COLUMBIA — A group of people — some in evening gloves and Cloche hats, others in fedoras and suspenders — gathered outside of The Blue Note music venue. Alongside the list of upcoming shows to the left of the entrance was a plaque, but it was covered up by a black cloth.
"Thanks for walking down the street," Cornerstones of Columbia creator Brent Gardner said in his opening.
The Columbia Historic Preservation Commission and the Central Bank of Boone County co-sponsored the celebration, where the Cornerstones of Columbia plaque was unveiled, on Monday night. The event began at 10 Hitt St. outside of Uprise Bakery, Ragtag Cinema and Hitt Street Records — an area known as Hittsville — and ended at 17 N. Ninth St. in The Blue Note.
The commemorative plaques were made to remind visitors and passersby of what the buildings were more than eight decades ago: A time when Hittsville was a Coca-Cola Bottling Co. plant, and The Blue Note was known as Varsity Theater.
Mayor Brian Treece unveiled the plaques at both locations. Before he lifted the cloth, he shared the history of each venue with the crowd and then his hopes for the plaque: That as people wait in line at both venues — either for True/False Film Fest show tickets or down the alley waiting to get into a concert — they look at the plaques and think about what Columbia used to be like.
"If you can imagine what a busy, hustling bustling place that was," Treece said.
Gardner’s idea for the project came from his interest in the city’s history and how it has changed over the years, according to previous Missourian reporting. He said the plaque unveiling is meant to "try to bring to life the history of the buildings we walk by all the time."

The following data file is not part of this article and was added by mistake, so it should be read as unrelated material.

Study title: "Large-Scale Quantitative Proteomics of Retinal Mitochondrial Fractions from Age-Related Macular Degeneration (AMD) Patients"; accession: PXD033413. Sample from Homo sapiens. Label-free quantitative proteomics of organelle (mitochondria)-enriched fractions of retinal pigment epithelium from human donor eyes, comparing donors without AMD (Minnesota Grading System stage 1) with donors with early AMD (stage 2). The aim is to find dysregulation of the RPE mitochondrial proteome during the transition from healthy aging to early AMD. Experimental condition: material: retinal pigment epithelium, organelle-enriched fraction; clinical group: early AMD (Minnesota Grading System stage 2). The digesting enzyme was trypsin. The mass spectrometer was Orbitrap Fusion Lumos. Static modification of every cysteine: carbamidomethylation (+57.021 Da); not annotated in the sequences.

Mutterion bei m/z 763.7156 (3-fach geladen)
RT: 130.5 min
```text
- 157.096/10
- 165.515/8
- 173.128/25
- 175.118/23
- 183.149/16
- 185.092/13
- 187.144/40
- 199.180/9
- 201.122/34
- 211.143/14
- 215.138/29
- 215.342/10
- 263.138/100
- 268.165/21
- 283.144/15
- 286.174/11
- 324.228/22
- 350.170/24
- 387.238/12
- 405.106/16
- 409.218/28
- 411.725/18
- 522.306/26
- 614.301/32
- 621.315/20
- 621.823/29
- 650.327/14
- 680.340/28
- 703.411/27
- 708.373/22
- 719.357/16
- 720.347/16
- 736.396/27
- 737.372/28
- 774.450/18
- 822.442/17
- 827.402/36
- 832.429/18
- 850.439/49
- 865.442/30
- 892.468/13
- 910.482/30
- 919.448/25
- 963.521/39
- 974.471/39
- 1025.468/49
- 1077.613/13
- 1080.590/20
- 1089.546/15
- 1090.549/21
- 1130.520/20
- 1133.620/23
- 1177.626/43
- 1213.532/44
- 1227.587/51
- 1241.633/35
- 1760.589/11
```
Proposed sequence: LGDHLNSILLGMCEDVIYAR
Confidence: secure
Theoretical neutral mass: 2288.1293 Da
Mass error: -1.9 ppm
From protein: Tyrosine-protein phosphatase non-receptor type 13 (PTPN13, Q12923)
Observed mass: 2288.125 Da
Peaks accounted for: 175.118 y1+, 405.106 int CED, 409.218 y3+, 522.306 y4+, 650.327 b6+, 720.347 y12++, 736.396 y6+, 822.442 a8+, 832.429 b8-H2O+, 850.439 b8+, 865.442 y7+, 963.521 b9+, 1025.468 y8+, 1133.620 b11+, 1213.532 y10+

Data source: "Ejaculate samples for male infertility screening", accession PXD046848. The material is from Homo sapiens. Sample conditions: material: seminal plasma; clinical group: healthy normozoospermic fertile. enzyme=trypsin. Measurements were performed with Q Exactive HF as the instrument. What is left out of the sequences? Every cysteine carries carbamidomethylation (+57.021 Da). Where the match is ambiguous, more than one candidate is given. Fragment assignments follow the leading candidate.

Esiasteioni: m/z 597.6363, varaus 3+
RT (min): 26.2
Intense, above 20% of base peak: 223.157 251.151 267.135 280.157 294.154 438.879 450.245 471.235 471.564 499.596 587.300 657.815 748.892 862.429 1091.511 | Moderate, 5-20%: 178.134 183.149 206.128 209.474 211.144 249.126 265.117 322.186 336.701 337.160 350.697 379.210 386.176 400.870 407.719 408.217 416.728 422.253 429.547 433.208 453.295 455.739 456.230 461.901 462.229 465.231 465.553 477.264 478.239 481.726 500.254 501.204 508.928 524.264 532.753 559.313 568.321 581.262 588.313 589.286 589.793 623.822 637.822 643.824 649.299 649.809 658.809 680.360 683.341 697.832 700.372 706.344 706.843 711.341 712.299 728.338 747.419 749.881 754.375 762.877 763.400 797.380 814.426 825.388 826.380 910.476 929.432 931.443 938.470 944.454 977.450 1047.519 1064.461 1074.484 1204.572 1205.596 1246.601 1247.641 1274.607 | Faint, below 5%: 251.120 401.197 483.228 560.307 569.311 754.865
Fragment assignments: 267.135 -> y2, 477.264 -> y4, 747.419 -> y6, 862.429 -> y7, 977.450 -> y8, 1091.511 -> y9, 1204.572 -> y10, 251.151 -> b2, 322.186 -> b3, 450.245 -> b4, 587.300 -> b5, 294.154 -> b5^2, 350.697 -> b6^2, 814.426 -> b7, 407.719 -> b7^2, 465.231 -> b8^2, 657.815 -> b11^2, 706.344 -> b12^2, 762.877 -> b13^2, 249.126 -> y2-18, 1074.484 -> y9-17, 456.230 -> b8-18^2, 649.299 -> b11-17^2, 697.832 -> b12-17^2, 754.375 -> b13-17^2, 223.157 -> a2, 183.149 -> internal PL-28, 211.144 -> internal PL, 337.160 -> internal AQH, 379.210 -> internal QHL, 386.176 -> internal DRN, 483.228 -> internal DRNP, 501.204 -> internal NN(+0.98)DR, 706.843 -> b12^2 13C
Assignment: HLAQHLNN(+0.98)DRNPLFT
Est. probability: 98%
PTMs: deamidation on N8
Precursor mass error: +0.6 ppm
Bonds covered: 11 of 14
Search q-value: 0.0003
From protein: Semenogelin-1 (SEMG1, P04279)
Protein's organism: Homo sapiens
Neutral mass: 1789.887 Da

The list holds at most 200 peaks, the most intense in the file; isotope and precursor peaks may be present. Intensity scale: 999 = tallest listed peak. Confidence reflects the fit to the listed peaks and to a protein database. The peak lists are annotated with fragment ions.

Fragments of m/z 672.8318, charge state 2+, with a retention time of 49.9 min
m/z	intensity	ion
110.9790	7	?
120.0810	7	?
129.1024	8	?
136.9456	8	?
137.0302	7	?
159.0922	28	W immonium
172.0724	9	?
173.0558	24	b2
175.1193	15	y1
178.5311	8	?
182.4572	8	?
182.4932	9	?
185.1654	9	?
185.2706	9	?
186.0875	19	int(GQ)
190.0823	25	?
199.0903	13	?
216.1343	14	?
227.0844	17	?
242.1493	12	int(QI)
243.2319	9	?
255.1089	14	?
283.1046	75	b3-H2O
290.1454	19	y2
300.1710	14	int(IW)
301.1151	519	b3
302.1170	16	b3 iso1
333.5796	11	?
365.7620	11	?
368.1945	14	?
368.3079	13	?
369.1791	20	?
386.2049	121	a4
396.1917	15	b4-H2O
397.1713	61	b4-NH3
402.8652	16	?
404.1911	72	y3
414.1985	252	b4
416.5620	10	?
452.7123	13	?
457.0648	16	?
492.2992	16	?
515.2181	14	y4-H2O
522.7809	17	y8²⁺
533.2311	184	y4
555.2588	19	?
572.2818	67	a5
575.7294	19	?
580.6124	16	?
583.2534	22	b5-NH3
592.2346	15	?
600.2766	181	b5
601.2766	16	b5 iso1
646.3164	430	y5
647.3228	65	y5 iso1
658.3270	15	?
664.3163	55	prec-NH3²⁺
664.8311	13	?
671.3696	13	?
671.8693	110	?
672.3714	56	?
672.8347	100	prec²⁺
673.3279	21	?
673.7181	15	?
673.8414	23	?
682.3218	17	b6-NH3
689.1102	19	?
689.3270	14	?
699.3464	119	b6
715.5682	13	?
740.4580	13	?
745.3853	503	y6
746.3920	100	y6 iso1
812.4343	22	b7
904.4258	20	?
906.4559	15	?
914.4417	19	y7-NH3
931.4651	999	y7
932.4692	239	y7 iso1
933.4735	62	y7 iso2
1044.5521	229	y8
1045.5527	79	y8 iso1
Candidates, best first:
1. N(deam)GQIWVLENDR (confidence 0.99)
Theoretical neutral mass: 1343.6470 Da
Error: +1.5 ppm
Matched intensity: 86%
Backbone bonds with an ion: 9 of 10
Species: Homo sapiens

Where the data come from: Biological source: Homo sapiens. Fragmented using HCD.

Inside The Blue Note after the plaque's unveiling, the event featured a live performance from traditional jazz band The Gaslight Squares. A screen above the stage played classic film clips ranging from Marie Curie discovering mercury to people doing dance moves including the Lindy Hop and the Charleston.
Cocktails from the 1920s and 1930s were served, and people on the commission dressed in the era's style. The atmosphere was meant to replicate the time periods when the two buildings were built: Varsity Theater in 1927 and the Coca-Cola plant in 1935.
Richard King, The Blue Note's former owner, was honored to be part of the event and was even more grateful that the venue was one of the first to receive a plaque.
"Honestly, I’ll have to pinch myself," King said. "I'm really proud of what we’ve done in this building, and the longer I’m out of The Blue Note, the more I realize what we actually did for Columbia."
Local residents to Columbia who came out to celebrate also felt a sense of pride. Don Jourdan heard about the event on the radio and came out to support the history of the town he’s lived in for 45 years.
"It's good to put plaques where people can immerse and at least know about the history," Jourdan said. "They know it's historical, and if they can read about it, they come away with knowledge. That’s good, right?"
As the event came to a close, Amanda Staley Harrison watched as The Gaslight Squares finished up the set. As one of the members of the historic preservation commission, she decided to dress up as "Bernice."
"I'm kind of a nondescript 1935 Columbian," Staley Harrison said.
Staley Harrison said that the commission hopes to unveil more of these plaques throughout the years leading up to Columbia's bicentennial, which is a disputed date in between 2019 and 2020. The commission has not decided on the next locations for plaques, but they do have other events going on until a decision is made.
"We’re working on how we’re going to plan the bicentennial; that’s a huge project," Staley Harrison said. "Then we also do an annual salvage sale to raise funds for the commission. We’re trying to plan that out right now."
Supervising editor is Sky Chadde.